On the Economy of Machinery and Manufactures eBook

This eBook from the Gutenberg Project consists of approximately 313 pages of information about On the Economy of Machinery and Manufactures.

Gold is wasted in gilding and in embroidering; but a portion of this is recovered by burning the old articles.  Some portion is lost by the wear of gold, but, upon the whole, it possesses considerable permanence.

Iron.  A proportion of this metal is wasted by oxidation, in small nails, in fine wire; by the wear of tools, and of the tire of wheels, and by the formation of some dyes:  but much, both of cast- and of wrought-iron, returns to use.

Lead is wasted in great quantities.  Some portion of that which is used in pipes and in sheets for covering roofs returns to the melting-pot; but large quantities are consumed in the form of small shot, or sometimes in that of musket balls, litharge, and red lead, for white and red paints, for glass-making, for glazing pottery, and for sugar of lead (acetate of lead).

Silver is rather a permanent metal.  Some portion is consumed in the wear of coin, in that of silver plate, and a portion in silvering and embroidering.

Tin.  The chief waste of this metal arises from tinned iron; some is lost in solder and in solutions for the dyers.

Chapter 17

Of Price as Measured by Money

201.  The money price at which an article sells furnishes us with comparatively little information respecting its value, if we compare distant intervals of time and different countries; for gold and silver, in which price is usually measured, are themselves subject, like all other commodities, to changes in value; nor is there any standard to which these variations can be referred.  The average price of a certain quality of different manufactured articles, or of raw produce, has been suggested as a standard; but a new difficulty then presents itself; for the improved methods of producing such articles render their money price extremely variable within very limited periods.  The annexed table will afford a striking instance of this kind of change within a period of only twelve years.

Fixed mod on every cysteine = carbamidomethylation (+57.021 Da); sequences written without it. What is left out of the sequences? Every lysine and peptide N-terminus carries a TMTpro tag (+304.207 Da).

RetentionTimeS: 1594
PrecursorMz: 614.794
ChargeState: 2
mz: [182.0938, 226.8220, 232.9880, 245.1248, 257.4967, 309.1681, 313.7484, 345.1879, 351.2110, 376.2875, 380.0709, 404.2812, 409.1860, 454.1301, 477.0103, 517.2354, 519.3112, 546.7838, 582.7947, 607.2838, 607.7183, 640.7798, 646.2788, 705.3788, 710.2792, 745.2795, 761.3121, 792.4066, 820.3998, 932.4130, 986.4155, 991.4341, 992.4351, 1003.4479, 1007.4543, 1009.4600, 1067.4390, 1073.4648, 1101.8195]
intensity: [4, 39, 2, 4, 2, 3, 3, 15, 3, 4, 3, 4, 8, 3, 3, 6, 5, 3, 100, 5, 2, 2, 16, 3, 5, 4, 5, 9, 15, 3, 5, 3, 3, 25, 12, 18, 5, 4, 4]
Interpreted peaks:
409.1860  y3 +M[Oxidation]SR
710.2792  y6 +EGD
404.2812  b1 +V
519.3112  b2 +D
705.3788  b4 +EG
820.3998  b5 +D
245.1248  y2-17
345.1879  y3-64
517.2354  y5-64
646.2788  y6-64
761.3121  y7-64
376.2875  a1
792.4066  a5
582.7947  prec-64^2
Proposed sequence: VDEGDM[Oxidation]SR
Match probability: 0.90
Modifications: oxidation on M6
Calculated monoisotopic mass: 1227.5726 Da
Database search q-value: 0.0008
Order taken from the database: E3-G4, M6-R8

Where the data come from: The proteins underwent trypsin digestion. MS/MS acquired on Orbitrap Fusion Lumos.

Prices of the following articles at Birmingham, in the undermentioned years

Description 1818 1824 1828 1830 s. d. s. d. s. d. s. d.  Anvils cwt 25 0 20 0 16 0 13 0 Awls, polished, Liverpool gross 2 6 2 0 1 6 1 2 Bed-screws, 6 inches long gross 18 0 15 0 6 0 5 0 Bits, tinned. for bridles doz. 5 0 5 0 3 3 2 6 Bolts for doors, 6 inches doz. 6 0 5 0 2 3 1 6 Braces for carpenters, with 12 bits set 9 0 4 0 4 2 3 5 Buttons, for coats gross 4 6 6 3 3 0 2 2 Buttons, small, for waistcoats gross 2 6 2 0 1 2 0 8 Candlesticks, 6 in., brass pair 2 1 1 2 0 1 7 1 2 Curry-combs, six barred doz. 2 9 2 6 1 5 0 1 1 Frying-pans cwt 25 0 21 0 18 0 16 0 Gun-locks, single roller each 6 0 5 2 1 10 1 6 Hammers. shoe, No. 0 doz. 6 9 3 9 3 0 2 9

Description 1818 1824 1828 1830 s. d. s. d. s. d. s. d. 
 Hinges, cast-butts, 1 inch doz. 0 10 0 71/2 0 31/4 0 21/4
 Knobs, brass, 2 inches for commodes doz. 4 0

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On the Economy of Machinery and Manufactures from Project Gutenberg. Public domain.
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